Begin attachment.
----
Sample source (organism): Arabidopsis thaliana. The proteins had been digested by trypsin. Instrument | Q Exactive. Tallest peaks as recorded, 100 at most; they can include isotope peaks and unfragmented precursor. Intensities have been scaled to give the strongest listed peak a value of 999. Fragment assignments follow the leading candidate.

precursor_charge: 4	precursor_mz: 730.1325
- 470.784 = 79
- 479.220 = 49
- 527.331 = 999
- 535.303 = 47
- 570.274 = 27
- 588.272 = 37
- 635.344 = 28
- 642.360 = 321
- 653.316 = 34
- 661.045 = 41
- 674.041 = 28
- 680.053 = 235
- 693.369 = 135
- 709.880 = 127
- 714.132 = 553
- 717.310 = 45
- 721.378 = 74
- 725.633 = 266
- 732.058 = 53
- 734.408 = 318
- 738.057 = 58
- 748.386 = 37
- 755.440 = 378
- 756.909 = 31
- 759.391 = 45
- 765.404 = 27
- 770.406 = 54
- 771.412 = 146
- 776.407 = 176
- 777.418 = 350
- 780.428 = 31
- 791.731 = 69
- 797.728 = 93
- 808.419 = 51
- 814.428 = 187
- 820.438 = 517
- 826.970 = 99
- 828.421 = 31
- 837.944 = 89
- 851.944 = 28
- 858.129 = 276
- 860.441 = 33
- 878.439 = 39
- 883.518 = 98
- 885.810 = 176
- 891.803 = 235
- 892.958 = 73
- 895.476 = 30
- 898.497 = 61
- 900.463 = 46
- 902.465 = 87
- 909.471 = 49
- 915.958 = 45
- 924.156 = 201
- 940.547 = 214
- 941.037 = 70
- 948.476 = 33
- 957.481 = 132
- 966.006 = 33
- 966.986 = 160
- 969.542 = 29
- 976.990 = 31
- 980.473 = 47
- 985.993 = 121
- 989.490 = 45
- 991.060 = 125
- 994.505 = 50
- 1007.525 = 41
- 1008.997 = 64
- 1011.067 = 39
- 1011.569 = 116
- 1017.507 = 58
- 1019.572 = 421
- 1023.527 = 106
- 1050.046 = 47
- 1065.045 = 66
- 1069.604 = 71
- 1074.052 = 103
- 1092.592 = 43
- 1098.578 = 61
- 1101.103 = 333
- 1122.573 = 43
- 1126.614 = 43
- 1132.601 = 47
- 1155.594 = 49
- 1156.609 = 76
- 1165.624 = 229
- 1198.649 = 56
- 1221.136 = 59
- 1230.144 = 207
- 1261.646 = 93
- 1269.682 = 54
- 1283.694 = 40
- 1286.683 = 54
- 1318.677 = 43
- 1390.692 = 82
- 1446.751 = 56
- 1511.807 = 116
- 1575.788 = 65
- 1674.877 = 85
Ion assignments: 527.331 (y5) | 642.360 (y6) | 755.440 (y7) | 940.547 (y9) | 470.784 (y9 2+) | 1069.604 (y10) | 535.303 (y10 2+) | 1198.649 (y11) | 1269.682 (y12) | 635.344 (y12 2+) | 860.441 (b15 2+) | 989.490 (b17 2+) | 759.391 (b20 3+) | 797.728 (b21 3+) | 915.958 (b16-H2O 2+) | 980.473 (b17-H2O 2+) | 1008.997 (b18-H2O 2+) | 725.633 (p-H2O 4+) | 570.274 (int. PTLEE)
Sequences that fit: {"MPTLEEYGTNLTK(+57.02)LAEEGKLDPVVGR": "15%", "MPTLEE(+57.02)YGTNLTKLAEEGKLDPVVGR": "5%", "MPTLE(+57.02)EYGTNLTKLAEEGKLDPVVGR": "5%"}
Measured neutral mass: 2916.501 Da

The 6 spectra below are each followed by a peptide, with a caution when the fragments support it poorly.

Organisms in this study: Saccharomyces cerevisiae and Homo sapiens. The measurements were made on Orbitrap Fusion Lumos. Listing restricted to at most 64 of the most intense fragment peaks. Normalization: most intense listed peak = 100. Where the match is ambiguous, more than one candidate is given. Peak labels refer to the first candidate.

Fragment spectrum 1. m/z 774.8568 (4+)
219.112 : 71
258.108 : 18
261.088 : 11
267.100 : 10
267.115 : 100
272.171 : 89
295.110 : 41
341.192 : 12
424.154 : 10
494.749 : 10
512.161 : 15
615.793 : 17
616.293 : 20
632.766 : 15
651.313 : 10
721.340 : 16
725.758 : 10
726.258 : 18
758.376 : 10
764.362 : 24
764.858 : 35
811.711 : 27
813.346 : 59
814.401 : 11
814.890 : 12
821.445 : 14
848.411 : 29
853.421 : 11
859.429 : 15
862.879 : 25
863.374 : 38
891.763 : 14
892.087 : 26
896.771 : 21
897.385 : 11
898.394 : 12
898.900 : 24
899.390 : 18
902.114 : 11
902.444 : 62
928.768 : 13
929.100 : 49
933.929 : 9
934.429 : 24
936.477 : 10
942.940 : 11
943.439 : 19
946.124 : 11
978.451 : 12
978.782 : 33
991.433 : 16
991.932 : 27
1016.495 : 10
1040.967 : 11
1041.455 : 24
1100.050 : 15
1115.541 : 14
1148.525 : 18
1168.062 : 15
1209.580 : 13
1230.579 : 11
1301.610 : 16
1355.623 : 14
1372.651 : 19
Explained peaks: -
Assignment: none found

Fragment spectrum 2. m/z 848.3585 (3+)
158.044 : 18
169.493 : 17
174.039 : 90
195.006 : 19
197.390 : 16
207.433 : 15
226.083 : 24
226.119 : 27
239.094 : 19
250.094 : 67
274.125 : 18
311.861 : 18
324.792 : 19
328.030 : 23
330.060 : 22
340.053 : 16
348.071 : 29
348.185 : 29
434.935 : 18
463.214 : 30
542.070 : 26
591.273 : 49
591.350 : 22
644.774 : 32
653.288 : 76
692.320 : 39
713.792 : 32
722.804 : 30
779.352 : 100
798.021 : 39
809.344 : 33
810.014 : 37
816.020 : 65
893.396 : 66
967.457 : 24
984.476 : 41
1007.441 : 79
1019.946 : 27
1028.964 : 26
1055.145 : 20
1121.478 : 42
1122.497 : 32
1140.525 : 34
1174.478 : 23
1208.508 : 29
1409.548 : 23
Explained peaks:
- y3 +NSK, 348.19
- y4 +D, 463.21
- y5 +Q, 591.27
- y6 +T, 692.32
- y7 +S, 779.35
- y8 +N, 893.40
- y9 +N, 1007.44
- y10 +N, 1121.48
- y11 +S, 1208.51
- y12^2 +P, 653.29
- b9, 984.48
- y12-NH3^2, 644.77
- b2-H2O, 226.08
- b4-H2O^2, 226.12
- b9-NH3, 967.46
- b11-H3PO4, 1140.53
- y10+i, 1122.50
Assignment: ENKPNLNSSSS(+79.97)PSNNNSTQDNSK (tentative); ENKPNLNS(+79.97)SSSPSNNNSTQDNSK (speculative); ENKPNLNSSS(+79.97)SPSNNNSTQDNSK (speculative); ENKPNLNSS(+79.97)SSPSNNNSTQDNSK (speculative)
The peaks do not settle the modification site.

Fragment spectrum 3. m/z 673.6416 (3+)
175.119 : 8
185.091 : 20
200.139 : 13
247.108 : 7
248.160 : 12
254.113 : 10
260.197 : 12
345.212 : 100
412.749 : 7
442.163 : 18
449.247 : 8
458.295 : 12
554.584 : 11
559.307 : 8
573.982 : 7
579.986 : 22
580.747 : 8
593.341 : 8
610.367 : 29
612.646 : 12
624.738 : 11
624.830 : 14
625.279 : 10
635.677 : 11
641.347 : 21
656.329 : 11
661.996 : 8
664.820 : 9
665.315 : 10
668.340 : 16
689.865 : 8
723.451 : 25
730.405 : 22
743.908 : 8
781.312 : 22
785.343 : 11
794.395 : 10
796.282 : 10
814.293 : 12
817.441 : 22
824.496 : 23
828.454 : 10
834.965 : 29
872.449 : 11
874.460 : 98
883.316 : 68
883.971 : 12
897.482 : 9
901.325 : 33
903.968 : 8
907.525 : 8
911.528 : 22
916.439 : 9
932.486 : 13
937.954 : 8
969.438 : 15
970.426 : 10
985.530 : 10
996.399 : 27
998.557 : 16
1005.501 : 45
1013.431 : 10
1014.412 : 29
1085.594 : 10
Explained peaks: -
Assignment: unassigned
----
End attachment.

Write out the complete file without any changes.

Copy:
Sample source (organism): Arabidopsis thaliana. The proteins had been digested by trypsin. Instrument | Q Exactive. Tallest peaks as recorded, 100 at most; they can include isotope peaks and unfragmented precursor. Intensities have been scaled to give the strongest listed peak a value of 999. Fragment assignments follow the leading candidate.

precursor_charge: 4	precursor_mz: 730.1325
- 470.784 = 79
- 479.220 = 49
- 527.331 = 999
- 535.303 = 47
- 570.274 = 27
- 588.272 = 37
- 635.344 = 28
- 642.360 = 321
- 653.316 = 34
- 661.045 = 41
- 674.041 = 28
- 680.053 = 235
- 693.369 = 135
- 709.880 = 127
- 714.132 = 553
- 717.310 = 45
- 721.378 = 74
- 725.633 = 266
- 732.058 = 53
- 734.408 = 318
- 738.057 = 58
- 748.386 = 37
- 755.440 = 378
- 756.909 = 31
- 759.391 = 45
- 765.404 = 27
- 770.406 = 54
- 771.412 = 146
- 776.407 = 176
- 777.418 = 350
- 780.428 = 31
- 791.731 = 69
- 797.728 = 93
- 808.419 = 51
- 814.428 = 187
- 820.438 = 517
- 826.970 = 99
- 828.421 = 31
- 837.944 = 89
- 851.944 = 28
- 858.129 = 276
- 860.441 = 33
- 878.439 = 39
- 883.518 = 98
- 885.810 = 176
- 891.803 = 235
- 892.958 = 73
- 895.476 = 30
- 898.497 = 61
- 900.463 = 46
- 902.465 = 87
- 909.471 = 49
- 915.958 = 45
- 924.156 = 201
- 940.547 = 214
- 941.037 = 70
- 948.476 = 33
- 957.481 = 132
- 966.006 = 33
- 966.986 = 160
- 969.542 = 29
- 976.990 = 31
- 980.473 = 47
- 985.993 = 121
- 989.490 = 45
- 991.060 = 125
- 994.505 = 50
- 1007.525 = 41
- 1008.997 = 64
- 1011.067 = 39
- 1011.569 = 116
- 1017.507 = 58
- 1019.572 = 421
- 1023.527 = 106
- 1050.046 = 47
- 1065.045 = 66
- 1069.604 = 71
- 1074.052 = 103
- 1092.592 = 43
- 1098.578 = 61
- 1101.103 = 333
- 1122.573 = 43
- 1126.614 = 43
- 1132.601 = 47
- 1155.594 = 49
- 1156.609 = 76
- 1165.624 = 229
- 1198.649 = 56
- 1221.136 = 59
- 1230.144 = 207
- 1261.646 = 93
- 1269.682 = 54
- 1283.694 = 40
- 1286.683 = 54
- 1318.677 = 43
- 1390.692 = 82
- 1446.751 = 56
- 1511.807 = 116
- 1575.788 = 65
- 1674.877 = 85
Ion assignments: 527.331 (y5) | 642.360 (y6) | 755.440 (y7) | 940.547 (y9) | 470.784 (y9 2+) | 1069.604 (y10) | 535.303 (y10 2+) | 1198.649 (y11) | 1269.682 (y12) | 635.344 (y12 2+) | 860.441 (b15 2+) | 989.490 (b17 2+) | 759.391 (b20 3+) | 797.728 (b21 3+) | 915.958 (b16-H2O 2+) | 980.473 (b17-H2O 2+) | 1008.997 (b18-H2O 2+) | 725.633 (p-H2O 4+) | 570.274 (int. PTLEE)
Sequences that fit: {"MPTLEEYGTNLTK(+57.02)LAEEGKLDPVVGR": "15%", "MPTLEE(+57.02)YGTNLTKLAEEGKLDPVVGR": "5%", "MPTLE(+57.02)EYGTNLTKLAEEGKLDPVVGR": "5%"}
Measured neutral mass: 2916.501 Da

The 6 spectra below are each followed by a peptide, with a caution when the fragments support it poorly.

Organisms in this study: Saccharomyces cerevisiae and Homo sapiens. The measurements were made on Orbitrap Fusion Lumos. Listing restricted to at most 64 of the most intense fragment peaks. Normalization: most intense listed peak = 100. Where the match is ambiguous, more than one candidate is given. Peak labels refer to the first candidate.

Fragment spectrum 1. m/z 774.8568 (4+)
219.112 : 71
258.108 : 18
261.088 : 11
267.100 : 10
267.115 : 100
272.171 : 89
295.110 : 41
341.192 : 12
424.154 : 10
494.749 : 10
512.161 : 15
615.793 : 17
616.293 : 20
632.766 : 15
651.313 : 10
721.340 : 16
725.758 : 10
726.258 : 18
758.376 : 10
764.362 : 24
764.858 : 35
811.711 : 27
813.346 : 59
814.401 : 11
814.890 : 12
821.445 : 14
848.411 : 29
853.421 : 11
859.429 : 15
862.879 : 25
863.374 : 38
891.763 : 14
892.087 : 26
896.771 : 21
897.385 : 11
898.394 : 12
898.900 : 24
899.390 : 18
902.114 : 11
902.444 : 62
928.768 : 13
929.100 : 49
933.929 : 9
934.429 : 24
936.477 : 10
942.940 : 11
943.439 : 19
946.124 : 11
978.451 : 12
978.782 : 33
991.433 : 16
991.932 : 27
1016.495 : 10
1040.967 : 11
1041.455 : 24
1100.050 : 15
1115.541 : 14
1148.525 : 18
1168.062 : 15
1209.580 : 13
1230.579 : 11
1301.610 : 16
1355.623 : 14
1372.651 : 19
Explained peaks: -
Assignment: none found

Fragment spectrum 2. m/z 848.3585 (3+)
158.044 : 18
169.493 : 17
174.039 : 90
195.006 : 19
197.390 : 16
207.433 : 15
226.083 : 24
226.119 : 27
239.094 : 19
250.094 : 67
274.125 : 18
311.861 : 18
324.792 : 19
328.030 : 23
330.060 : 22
340.053 : 16
348.071 : 29
348.185 : 29
434.935 : 18
463.214 : 30
542.070 : 26
591.273 : 49
591.350 : 22
644.774 : 32
653.288 : 76
692.320 : 39
713.792 : 32
722.804 : 30
779.352 : 100
798.021 : 39
809.344 : 33
810.014 : 37
816.020 : 65
893.396 : 66
967.457 : 24
984.476 : 41
1007.441 : 79
1019.946 : 27
1028.964 : 26
1055.145 : 20
1121.478 : 42
1122.497 : 32
1140.525 : 34
1174.478 : 23
1208.508 : 29
1409.548 : 23
Explained peaks:
- y3 +NSK, 348.19
- y4 +D, 463.21
- y5 +Q, 591.27
- y6 +T, 692.32
- y7 +S, 779.35
- y8 +N, 893.40
- y9 +N, 1007.44
- y10 +N, 1121.48
- y11 +S, 1208.51
- y12^2 +P, 653.29
- b9, 984.48
- y12-NH3^2, 644.77
- b2-H2O, 226.08
- b4-H2O^2, 226.12
- b9-NH3, 967.46
- b11-H3PO4, 1140.53
- y10+i, 1122.50
Assignment: ENKPNLNSSSS(+79.97)PSNNNSTQDNSK (tentative); ENKPNLNS(+79.97)SSSPSNNNSTQDNSK (speculative); ENKPNLNSSS(+79.97)SPSNNNSTQDNSK (speculative); ENKPNLNSS(+79.97)SSPSNNNSTQDNSK (speculative)
The peaks do not settle the modification site.

Fragment spectrum 3. m/z 673.6416 (3+)
175.119 : 8
185.091 : 20
200.139 : 13
247.108 : 7
248.160 : 12
254.113 : 10
260.197 : 12
345.212 : 100
412.749 : 7
442.163 : 18
449.247 : 8
458.295 : 12
554.584 : 11
559.307 : 8
573.982 : 7
579.986 : 22
580.747 : 8
593.341 : 8
610.367 : 29
612.646 : 12
624.738 : 11
624.830 : 14
625.279 : 10
635.677 : 11
641.347 : 21
656.329 : 11
661.996 : 8
664.820 : 9
665.315 : 10
668.340 : 16
689.865 : 8
723.451 : 25
730.405 : 22
743.908 : 8
781.312 : 22
785.343 : 11
794.395 : 10
796.282 : 10
814.293 : 12
817.441 : 22
824.496 : 23
828.454 : 10
834.965 : 29
872.449 : 11
874.460 : 98
883.316 : 68
883.971 : 12
897.482 : 9
901.325 : 33
903.968 : 8
907.525 : 8
911.528 : 22
916.439 : 9
932.486 : 13
937.954 : 8
969.438 : 15
970.426 : 10
985.530 : 10
996.399 : 27
998.557 : 16
1005.501 : 45
1013.431 : 10
1014.412 : 29
1085.594 : 10
Explained peaks: -
Assignment: unassigned